By Bryan McCormick
In the last two months, it has become abundantly clear to everyone that the crisis in Europe is dominating global markets. We can see each day that if Europe surges or tumbles, our markets very quickly follow suit.
Today is no exception to that phenomenon, as markets worldwide react to a high-level resignation from the European Central Bank, a push to float a financial transaction tax for Europe, and rumors of an imminent default by Greece.
In the graph below, I am showing a more objective way to view how the crisis drives U.S. assets. The green line represents the Financial Select SPDR (XLF) exchange-traded fund while the red line is the CAC 40, and the benchmark equity index for France.
The graph is plotted on a percentage-return basis. As we can see earlier in the year, the two assets co-moved but with significant differences in returns.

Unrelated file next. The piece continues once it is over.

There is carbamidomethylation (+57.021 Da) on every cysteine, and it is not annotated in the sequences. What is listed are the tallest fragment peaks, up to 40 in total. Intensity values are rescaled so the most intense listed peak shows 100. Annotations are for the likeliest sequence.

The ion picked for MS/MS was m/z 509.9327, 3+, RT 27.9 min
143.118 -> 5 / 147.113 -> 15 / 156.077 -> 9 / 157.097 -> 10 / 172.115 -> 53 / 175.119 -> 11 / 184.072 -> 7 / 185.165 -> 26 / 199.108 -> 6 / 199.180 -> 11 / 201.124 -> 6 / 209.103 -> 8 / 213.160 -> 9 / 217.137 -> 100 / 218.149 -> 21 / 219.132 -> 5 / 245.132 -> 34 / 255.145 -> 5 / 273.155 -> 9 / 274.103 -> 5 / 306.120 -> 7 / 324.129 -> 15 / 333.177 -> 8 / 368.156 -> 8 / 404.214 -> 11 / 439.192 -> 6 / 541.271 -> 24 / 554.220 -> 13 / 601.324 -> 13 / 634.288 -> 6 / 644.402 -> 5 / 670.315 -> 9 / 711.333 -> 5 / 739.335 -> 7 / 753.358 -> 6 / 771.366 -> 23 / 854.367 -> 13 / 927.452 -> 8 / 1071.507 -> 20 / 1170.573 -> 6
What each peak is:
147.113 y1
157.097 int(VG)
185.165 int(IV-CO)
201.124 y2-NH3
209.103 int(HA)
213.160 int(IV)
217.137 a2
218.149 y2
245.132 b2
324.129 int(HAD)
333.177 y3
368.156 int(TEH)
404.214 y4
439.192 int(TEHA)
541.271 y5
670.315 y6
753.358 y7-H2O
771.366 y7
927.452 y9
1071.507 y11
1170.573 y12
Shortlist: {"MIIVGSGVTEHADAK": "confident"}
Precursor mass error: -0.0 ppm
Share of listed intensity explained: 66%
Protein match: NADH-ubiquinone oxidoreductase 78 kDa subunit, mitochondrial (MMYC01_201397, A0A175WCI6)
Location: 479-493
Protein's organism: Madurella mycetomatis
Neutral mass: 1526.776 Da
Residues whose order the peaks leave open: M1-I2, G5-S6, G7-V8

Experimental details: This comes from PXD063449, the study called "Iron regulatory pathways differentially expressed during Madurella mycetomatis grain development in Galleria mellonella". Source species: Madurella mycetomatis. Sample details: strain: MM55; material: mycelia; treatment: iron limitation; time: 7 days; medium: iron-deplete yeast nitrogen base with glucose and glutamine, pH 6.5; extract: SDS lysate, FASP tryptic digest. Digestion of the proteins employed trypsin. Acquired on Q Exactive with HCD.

In May, those distinctions began to collapse as the two traded much more tightly in correlation. That is odd, given the stark difference in composition of stocks in the sector and the index.
The correlation began to approach 1 when the general market crisis took off at the start of August. There have been minor divergences since, but nothing like what we saw before the crisis became the headline of the day on a regular basis.
What does all this mean? First, we should be monitoring European indexes in relation to other asset/sector classes for signs of divergences. If we do see a decoupling, it could mean that the influence Europe is exerting on our markets may be coming to an end.
That could lead to independent pricing and perhaps a chance for U.S. assets to trade on their own merit. If correlations stay as tight as they are, however, then we will know that the issues in Europe still dominate the tape.